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The Pilots Guide To Aircraft Hydroplaning

| August 16, 2020 | By: Severe VFR
Cessna Skyhawk Looking Down From 8,000ft

Hydroplaning is defined as a condition that exists when an aircraft's tires rise off the runway surface and ride on the surface of a contaminant, like a water ski.

For an aircraft to hydroplane, an airport surface, such as a runway or taxiway, must have a contaminant present.

The FAA states that a runway is considered contaminated whenever standing water, ice, snow, slush, frost in any form, heavy rubber, or other substances are present.

The Danger Of Hydroplaning

When an aircraft hydroplanes, a layer of fluid forms between the tires and airport surface.

The fluid layer between the aircraft's tires and airport surface lifts the tires off the surface and results in a partial or complete loss of contact—this loss of contact results in a loss of ground controllability and braking efficiency.

As a result, when an aircraft hydroplanes on landing, the expected landing distance will increase. If this increase in distance is not accounted for, an aircraft may run the risk of overrunning a runway.

Types Of Hydroplaning

A contaminated surface causes all types of hydroplaning. However, the type and degree of hydroplaning is dependent on the following factors:  

  • The runways surface type (grooved, grass, asphalt, etc.)
  • The depth and type of contaminant
  • Tire pressure
  • Groundspeed
  • Anti-skid effectiveness or locked wheels

When an aircraft hydroplanes, it will experience one of the following types of hydroplaning:

  • Dynamic Hydroplaning
  • Reverted Rubber Hydroplaning; or
  • Viscous Hydroplaning

Dynamic Hydroplaning

Dynamic hydroplaning equation

Dynamic hydroplaning can be expected when there is a film of water on a runway that is at least one-tenth of an inch deep.

Dynamic hydroplaning occurs when an aircraft is traveling at relatively high speeds. As an aircraft's speed increases, water on the runway surface can not be displaced by the tire and forms a wedge of water under the aircraft's tires. This wedge resists the tire and builds up pressure between the tire and runway surface. At a certain speed, termed the dynamic hydroplaning speed (Vp), the wedge's pressure equals the aircraft's weight, resulting in the aircraft's tire to rise off the runway surface.

The dynamic hydroplaning speed is directly proportional to the aircraft's tire inflation pressure. It is equal to 8.6 times the square root of the tire pressure in pounds per square inch.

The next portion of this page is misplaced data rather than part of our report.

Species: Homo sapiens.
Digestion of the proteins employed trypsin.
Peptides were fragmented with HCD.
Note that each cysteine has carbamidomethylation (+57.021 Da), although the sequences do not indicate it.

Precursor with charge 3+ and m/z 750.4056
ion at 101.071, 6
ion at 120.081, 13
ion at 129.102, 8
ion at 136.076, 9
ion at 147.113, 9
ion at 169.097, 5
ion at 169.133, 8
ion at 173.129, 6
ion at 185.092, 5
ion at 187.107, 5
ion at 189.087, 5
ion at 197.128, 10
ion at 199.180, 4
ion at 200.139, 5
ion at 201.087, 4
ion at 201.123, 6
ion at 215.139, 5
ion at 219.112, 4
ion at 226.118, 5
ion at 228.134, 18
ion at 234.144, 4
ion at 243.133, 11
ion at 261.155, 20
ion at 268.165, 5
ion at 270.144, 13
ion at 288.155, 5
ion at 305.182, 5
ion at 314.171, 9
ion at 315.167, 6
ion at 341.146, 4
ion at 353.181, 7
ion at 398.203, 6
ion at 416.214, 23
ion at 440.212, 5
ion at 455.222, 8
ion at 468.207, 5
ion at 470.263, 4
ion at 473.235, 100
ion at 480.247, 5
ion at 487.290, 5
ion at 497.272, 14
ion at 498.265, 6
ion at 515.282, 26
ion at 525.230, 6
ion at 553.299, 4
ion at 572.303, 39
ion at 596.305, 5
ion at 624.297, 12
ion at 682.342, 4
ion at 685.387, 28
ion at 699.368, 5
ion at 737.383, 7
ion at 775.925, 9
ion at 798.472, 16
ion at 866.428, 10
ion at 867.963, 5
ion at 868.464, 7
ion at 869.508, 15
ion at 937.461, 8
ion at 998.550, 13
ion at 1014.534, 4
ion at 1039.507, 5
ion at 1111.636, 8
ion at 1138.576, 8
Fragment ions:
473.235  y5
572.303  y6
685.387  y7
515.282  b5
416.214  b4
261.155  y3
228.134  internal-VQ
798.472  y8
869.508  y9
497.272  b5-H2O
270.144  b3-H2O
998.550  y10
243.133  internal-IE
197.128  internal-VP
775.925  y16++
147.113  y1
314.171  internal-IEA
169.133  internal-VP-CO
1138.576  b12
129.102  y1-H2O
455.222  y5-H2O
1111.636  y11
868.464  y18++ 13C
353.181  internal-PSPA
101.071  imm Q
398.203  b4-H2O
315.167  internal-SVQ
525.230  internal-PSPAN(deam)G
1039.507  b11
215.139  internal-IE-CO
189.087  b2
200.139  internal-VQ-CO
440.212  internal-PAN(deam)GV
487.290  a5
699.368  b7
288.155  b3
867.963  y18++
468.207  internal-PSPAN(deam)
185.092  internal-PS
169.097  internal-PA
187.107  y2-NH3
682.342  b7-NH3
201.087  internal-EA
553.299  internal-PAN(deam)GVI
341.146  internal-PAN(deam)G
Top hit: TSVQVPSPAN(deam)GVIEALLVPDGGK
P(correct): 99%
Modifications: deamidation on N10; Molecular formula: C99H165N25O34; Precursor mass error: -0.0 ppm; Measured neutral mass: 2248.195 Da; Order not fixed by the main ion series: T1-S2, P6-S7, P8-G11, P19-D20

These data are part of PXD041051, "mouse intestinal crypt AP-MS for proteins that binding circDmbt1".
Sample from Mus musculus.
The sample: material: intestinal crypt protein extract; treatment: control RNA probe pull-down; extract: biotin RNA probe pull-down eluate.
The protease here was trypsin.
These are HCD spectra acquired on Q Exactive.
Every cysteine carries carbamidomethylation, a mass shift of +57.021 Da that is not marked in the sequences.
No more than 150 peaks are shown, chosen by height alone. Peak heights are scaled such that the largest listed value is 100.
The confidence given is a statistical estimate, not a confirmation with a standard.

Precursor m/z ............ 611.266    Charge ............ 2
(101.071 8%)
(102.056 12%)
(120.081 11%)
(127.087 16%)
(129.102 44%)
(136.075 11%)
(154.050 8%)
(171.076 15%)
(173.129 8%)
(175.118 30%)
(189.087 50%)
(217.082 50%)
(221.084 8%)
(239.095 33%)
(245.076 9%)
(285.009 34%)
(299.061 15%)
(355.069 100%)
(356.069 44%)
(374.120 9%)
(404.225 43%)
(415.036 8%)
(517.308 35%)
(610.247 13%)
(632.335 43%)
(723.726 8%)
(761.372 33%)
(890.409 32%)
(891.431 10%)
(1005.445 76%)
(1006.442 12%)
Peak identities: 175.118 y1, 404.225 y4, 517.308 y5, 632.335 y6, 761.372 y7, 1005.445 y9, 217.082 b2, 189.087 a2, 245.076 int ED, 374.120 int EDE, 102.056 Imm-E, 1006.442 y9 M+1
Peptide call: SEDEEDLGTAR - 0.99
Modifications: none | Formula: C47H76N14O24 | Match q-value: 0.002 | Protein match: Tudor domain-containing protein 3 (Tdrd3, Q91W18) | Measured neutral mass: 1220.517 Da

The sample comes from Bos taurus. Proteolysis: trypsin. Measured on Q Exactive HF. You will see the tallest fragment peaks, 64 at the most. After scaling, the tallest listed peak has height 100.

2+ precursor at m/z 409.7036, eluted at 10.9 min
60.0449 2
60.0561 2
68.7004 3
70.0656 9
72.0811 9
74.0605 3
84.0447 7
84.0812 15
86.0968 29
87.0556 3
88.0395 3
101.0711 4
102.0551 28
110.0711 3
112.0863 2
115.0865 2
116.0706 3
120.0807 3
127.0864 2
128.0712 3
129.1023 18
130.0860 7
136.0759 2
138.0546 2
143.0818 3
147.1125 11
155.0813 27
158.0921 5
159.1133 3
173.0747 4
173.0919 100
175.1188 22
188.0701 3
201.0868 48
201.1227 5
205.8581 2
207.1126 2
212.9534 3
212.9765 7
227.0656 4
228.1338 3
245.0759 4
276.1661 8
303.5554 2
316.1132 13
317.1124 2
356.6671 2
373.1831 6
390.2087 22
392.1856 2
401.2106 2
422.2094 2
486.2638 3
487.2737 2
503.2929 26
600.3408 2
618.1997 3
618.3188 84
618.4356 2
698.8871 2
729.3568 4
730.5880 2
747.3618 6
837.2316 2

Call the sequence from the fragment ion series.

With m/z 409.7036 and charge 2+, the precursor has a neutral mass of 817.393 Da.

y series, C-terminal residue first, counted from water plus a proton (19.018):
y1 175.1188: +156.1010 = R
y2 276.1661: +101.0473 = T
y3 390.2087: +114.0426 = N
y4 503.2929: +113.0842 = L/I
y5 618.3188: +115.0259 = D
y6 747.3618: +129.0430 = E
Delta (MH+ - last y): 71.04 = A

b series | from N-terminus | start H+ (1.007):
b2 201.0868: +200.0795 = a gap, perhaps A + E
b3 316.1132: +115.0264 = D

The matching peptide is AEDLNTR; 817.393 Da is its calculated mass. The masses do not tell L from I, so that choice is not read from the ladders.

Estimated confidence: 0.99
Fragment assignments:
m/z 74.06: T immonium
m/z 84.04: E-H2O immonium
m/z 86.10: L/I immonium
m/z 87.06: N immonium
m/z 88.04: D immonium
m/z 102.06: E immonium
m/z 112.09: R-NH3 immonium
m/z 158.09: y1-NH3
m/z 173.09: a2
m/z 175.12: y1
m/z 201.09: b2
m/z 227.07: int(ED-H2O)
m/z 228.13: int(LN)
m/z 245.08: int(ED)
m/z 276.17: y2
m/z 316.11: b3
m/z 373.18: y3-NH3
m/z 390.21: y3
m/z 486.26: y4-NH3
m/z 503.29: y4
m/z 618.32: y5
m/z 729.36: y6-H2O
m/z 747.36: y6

While the dynamic hydroplaning speed is the minimum speed required for dynamic hydroplaning to occur, once an aircraft has started to dynamically hydroplane, it may continue to hydroplane significantly slower than the dynamic hydroplaning speed.

Reverted Rubber Hydroplaning

Reverted rubber hydroplaning occurs when a thin film of water is on a runway, and a pilot allows for the aircraft's tires to enter a prolonged locked-wheel skid.

A pilot is most likely to cause an aircraft's tires to enter a prolonged locked-wheel skid while performing heavy braking. Frequently, reverted rubber hydroplaning and a locked-wheel skid occurs after an encounter with dynamic hydroplaning as the pilot may have had the brakes locked while attempting to slow down the aircraft.
When an aircraft tire experiences reverted rubber hydroplaning, the skidding tire generates a lot of friction and heat. This heat causes the rubber on the tire to revert to its uncured state. Hence the name reverted rubber hydroplaning.

In its uncured state, the rubber forms a seal between the tire and runway and prevents water from exiting the tire's footprint. This trapped water is then heated up by the tire's friction and forms steam, which lifts and supports the tire off the runway surface.

Viscous Hydroplaning

Viscous hydroplaning requires a thin film of fluid no more than one-thousandth of an inch deep and a smooth or smooth acting surface.
Viscous hydroplaning is due to the viscous properties of water. An aircraft tire experiencing viscous hydroplaning cannot penetrate the thin film of fluid and instead rolls on top of it.

Viscous hydroplaning can occur at speeds much slower than dynamic hydroplaning but does require a smooth acting surface, unlike dynamic hydroplaning.

Smooth surfaces can include asphalt runways or touchdown zones coated with rubber from previous landings. These surfaces can cause a tire to behave as if it was traveling across wet ice.

Hydroplaning Prevention

Regardless of the type, hydroplaning will always occur when operating on a contaminated runway. 

However, The degree of hydroplaning depends on:

  • The type of runway surface
  • The type of contaminant and its depth
  • The PSI of each individual tire
  • The aircraft's ground speed
  • Whether the aircraft tires are locked or not

To prevent or compensate for hydroplaning, a pilot should keep the following in mind:

  1. Choose a runway that has a grooved surface.
  2. Touchdown as slow as safely possible
  3. Use moderate braking, and if hydroplaning is suspected, raise the nose of the aircraft and use aerodynamic braking until brakes become effective
  4. Apply braking force to a point just short of a skid; if a skid occurs, release brake pressure and allow the wheels to spin back up to speed
  5. Attempt to maintain directional control with rudder, and avoid nose wheel steering if possible
  6. Conducting a firm touchdown on a contaminated runway can reduce the degree of hydroplaning at touchdown. 
  7. If hydroplaning occurs with a crosswind, the crosswind may cause an aircraft to weather vane into the wind and travel down the runway simultaneously. 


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